In June, Democratic party activists successfully purged all Republican party and Independent hopefuls from the ballot in this year’s mayoral election in Tucson, ensuring a two-party race between the Democrats and Greens, as reported here at AZIVN late last month. Following the Green Party’s first ever primary election for Tucson mayor in August, Democrat Jonathan Rothschild will square off against either Mary DeCamp or David Croteau in the election for the city’s highest office this coming November. The city’s current mayor, Republican Robert Walkup, is not seeking re-election.
Last Friday, the two Greens sat down for the first in a series of candidate interviews with Christopher Conover and Andrea Kelly from Arizona Public Media. The cordial discussion began with a consideration of what this primary means for the Green party. Mary DeCamp, a teacher and lifelong activist originally from Nebraska, stressed its historic character.
“This is historical. This is the first city-wide [primary] election that the Green party has run,” said DeCamp. “We have only been in Pima County for 20 years. So we’re as young as some of our youngest voters . . . to offer a new way of approaching politics is very exciting,” she continued. DeCamp stressed that she and her primary opponent David Croteau are good friends. “We’re bringing the message to the public that politics can be civil, respectful, engaging and fun,” she concluded.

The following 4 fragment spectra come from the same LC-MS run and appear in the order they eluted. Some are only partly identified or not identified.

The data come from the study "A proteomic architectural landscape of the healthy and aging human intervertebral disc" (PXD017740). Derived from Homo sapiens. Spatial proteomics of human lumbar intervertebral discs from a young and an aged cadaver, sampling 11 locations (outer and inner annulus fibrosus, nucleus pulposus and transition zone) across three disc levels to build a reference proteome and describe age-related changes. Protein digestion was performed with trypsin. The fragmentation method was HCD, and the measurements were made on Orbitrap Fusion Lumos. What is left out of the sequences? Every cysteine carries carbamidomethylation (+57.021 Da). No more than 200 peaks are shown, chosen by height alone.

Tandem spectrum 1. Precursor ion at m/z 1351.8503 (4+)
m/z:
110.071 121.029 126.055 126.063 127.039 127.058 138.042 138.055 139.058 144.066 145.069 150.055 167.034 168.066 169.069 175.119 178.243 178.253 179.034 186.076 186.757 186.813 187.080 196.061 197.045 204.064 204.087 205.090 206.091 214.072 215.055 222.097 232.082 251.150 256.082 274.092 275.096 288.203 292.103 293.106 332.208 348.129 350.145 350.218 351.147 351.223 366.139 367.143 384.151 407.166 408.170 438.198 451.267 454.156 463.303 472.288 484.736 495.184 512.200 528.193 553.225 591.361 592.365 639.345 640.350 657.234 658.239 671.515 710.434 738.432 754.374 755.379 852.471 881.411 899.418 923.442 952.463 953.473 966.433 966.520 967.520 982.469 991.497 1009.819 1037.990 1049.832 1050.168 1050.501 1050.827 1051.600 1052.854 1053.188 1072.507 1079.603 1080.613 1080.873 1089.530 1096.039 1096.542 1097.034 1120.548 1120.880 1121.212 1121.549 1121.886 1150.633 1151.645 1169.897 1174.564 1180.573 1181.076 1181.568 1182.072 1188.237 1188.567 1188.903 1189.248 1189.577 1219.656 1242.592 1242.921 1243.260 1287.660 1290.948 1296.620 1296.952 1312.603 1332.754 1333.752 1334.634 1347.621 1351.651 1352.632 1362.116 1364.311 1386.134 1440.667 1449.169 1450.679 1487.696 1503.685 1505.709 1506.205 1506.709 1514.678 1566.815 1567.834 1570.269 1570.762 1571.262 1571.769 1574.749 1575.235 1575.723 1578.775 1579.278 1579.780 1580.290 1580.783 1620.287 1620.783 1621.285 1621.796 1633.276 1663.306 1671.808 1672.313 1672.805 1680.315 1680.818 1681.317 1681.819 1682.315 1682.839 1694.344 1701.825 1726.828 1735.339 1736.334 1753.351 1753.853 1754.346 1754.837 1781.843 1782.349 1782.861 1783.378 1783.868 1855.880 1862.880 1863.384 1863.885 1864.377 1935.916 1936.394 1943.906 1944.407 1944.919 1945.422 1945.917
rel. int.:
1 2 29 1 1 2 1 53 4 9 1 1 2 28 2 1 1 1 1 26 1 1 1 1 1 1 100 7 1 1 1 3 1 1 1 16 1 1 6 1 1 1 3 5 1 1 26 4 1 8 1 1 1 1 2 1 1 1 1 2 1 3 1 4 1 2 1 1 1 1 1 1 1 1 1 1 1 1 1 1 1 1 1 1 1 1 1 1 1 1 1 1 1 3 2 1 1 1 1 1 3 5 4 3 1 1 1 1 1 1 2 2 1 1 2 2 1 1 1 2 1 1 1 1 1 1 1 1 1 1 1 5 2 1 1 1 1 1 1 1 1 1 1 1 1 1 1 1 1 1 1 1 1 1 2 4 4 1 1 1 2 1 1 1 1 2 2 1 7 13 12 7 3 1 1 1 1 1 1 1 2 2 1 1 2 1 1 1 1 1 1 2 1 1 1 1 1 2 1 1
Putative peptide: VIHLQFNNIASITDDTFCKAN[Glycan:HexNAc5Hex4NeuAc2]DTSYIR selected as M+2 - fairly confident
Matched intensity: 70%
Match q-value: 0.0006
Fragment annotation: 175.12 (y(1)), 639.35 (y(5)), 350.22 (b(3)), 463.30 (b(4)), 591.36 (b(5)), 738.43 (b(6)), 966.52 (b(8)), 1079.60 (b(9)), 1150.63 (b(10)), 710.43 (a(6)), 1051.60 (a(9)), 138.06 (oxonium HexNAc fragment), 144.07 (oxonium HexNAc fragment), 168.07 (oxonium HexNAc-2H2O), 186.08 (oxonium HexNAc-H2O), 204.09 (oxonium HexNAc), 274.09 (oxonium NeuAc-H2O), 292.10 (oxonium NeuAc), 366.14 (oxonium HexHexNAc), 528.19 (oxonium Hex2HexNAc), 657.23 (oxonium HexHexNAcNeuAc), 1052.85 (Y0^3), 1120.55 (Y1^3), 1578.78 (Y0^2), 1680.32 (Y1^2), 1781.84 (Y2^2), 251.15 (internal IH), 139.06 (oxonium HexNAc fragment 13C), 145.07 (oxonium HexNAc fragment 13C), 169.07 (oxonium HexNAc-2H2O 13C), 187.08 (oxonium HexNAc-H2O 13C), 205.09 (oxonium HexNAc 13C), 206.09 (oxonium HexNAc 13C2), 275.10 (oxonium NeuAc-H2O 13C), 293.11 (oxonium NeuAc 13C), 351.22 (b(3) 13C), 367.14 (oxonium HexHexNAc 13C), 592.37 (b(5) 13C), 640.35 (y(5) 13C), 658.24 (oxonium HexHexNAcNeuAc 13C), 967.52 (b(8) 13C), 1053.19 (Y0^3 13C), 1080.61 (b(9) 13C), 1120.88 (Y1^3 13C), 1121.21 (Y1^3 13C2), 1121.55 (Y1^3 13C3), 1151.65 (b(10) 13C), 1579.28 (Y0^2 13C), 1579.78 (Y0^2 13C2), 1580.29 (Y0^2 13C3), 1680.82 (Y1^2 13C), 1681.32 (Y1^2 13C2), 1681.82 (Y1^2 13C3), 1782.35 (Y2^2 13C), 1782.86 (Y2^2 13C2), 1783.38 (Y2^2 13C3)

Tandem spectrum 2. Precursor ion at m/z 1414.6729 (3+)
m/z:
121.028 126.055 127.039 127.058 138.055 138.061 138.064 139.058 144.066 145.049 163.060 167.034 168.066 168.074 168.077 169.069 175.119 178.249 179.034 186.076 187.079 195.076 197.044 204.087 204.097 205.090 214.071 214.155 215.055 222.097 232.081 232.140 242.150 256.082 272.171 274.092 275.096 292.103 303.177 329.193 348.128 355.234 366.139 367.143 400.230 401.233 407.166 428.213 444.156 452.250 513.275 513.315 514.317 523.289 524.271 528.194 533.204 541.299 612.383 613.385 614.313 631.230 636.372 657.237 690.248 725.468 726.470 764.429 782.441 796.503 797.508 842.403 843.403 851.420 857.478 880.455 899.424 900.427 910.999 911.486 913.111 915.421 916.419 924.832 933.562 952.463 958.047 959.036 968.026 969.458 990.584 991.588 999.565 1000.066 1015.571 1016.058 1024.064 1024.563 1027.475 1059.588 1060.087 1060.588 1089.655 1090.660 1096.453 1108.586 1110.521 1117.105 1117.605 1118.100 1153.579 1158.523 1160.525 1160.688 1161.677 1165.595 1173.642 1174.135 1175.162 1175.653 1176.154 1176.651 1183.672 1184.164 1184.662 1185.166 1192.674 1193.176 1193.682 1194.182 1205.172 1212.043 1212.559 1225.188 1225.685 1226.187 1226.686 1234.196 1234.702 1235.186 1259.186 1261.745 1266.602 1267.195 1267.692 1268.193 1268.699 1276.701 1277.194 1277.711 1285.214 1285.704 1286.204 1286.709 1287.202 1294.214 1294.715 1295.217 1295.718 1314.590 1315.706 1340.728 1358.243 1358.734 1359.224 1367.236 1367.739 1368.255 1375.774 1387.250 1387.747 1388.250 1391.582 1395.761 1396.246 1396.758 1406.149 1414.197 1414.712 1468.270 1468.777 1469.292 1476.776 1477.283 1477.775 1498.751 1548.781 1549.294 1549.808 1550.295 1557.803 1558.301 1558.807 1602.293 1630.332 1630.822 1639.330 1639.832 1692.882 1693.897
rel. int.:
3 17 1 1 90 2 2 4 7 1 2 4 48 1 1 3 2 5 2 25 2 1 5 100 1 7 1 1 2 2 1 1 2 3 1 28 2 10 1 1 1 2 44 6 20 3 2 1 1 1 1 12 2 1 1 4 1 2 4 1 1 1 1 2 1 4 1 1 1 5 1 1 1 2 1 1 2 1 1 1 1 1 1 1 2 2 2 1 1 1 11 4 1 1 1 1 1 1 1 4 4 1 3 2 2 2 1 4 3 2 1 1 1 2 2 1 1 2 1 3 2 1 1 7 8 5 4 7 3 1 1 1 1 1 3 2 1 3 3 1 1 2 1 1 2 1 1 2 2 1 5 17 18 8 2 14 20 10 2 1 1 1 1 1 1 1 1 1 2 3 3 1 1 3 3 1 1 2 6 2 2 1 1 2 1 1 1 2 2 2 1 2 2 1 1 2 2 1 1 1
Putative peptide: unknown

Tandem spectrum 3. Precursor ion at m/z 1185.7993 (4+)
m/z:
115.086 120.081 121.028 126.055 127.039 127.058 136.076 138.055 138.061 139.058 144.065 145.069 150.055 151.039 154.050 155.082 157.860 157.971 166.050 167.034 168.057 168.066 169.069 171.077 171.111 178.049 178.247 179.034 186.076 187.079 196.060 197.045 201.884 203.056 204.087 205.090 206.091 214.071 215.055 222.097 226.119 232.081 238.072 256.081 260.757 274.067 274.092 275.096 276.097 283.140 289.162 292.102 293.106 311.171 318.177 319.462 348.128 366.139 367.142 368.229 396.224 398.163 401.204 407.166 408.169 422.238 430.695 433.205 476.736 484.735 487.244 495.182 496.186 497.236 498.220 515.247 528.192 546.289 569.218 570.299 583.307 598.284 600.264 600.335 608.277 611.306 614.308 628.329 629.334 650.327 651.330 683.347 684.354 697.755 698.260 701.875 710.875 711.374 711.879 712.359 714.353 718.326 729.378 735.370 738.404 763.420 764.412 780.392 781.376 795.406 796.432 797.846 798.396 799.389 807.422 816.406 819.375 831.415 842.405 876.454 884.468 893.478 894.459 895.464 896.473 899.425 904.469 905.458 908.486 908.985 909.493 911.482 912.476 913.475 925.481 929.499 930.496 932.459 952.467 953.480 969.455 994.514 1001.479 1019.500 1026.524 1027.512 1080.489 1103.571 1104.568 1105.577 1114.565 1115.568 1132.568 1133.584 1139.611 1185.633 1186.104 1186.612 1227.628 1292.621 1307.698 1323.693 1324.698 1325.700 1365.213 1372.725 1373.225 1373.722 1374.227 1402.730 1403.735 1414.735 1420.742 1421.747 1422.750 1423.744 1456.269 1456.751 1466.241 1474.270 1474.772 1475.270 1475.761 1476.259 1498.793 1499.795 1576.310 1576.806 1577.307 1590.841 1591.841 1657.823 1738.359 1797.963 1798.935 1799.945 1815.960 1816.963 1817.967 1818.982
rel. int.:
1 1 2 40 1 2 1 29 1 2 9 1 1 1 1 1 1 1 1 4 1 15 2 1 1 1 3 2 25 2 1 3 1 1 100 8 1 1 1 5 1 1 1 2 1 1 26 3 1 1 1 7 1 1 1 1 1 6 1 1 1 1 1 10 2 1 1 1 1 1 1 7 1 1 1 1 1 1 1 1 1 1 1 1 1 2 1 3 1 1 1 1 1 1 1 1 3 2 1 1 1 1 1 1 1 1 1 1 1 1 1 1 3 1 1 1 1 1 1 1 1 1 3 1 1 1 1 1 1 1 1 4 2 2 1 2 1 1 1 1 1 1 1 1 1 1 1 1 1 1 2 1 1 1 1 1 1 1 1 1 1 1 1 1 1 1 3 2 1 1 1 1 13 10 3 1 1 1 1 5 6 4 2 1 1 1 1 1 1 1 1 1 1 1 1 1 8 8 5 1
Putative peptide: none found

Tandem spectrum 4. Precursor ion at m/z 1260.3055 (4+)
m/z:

David Croteau, a self-employed craftsman and also a longtime activist, stressed that voters are clearly looking for real alternatives to the Democrats and Republicans. “I believe that the two-party system is broken,” he said. “The largest voting increase seems to be in Independents, and that suggests to me that the two major parties aren’t giving choices that people are willing to stick with,” he continued.Read the rest. Independent voters now outnumber Democrats in Arizona. The Green party's primary in the Tucson mayoral election has the potential to significantly raise the party's profile throughout the state. If Greens and progressives nationally are looking for a local campaign to bolster in an off-year election, this one should be on the top of their list.